Context-Dependent Function of the Splicing Factor hnRNP L
Based on the number of genes impacted (~95% of humans genes), alternative splicing is one of the most extensively used mechanisms for generating proteomic diversity and cellular complexity. Splicing of pre-mRNAs is carried out by a highly specialized, RNA-based macromolecular enzyme known as the spliceosome. The spliceosome is made up of 5 small nuclear RNP (snRNP) complexes (U1, U2, U4/U6, and U5), all of which consist of a uridine-rich snRNA and multiple proteins. Importantly, the spliceosome is not a pre-formed enzyme but instead forms through the step-wise assembly of the snRNP complexes on the pre-mRNA. Mechanistically, the selection of exons or splice sites during alternative splicing occurs by modulating the assembly of the spliceosome on a pre-mRNA. Ultimately, the decision to include or exclude an exon into the final mRNA is based on the integration of both the synergistic and antagonistic forces between groups of protein regulators and between protein regulators and the snRNP complexes.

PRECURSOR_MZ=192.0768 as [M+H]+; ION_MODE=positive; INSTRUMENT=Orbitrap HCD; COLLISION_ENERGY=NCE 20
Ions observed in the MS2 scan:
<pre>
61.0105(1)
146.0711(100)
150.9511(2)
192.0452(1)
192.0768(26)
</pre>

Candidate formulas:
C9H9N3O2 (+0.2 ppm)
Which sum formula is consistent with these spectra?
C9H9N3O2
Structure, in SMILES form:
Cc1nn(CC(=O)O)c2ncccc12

An excellent model system to illustrate the mechanisms of alternative splicing, as well as the physiologic significance of this mode of regulation, is the human CD45 gene. HnRNP L binds to a motif present in both CD45 variable exons 4 and 5 to affect their coordinate repression. Previously, it was shown that hnRNP L regulates exon 4 by stalling the U1 and U2 snRNPs in a non-permissive A-like exon-defined spliceosomal complex. Here, we show that, in contrast to its direct repression of exon 4, hnRNP L represses exon 5 by countering the activity of a neighboring splicing enhancer element. As the splice sites flanking exon 4 and 5 are distinct, we directly examined the effect of varying splice site strength on the mechanism of hnRNP L function. Remarkably, binding of hnRNP L to an exon represses strong splice sites but enhances weak splice sites. A model in which hnRNP L stabilizes snRNP-binding can explain both effects in a manner determined by the inherent snRNP-substrate affinity. Overall, these findings demonstrate that context can fundamentally alter the activity of a splicing regulatory protein and can therefore impact our predictions of splicing patterns and mechanisms of splicing regulation.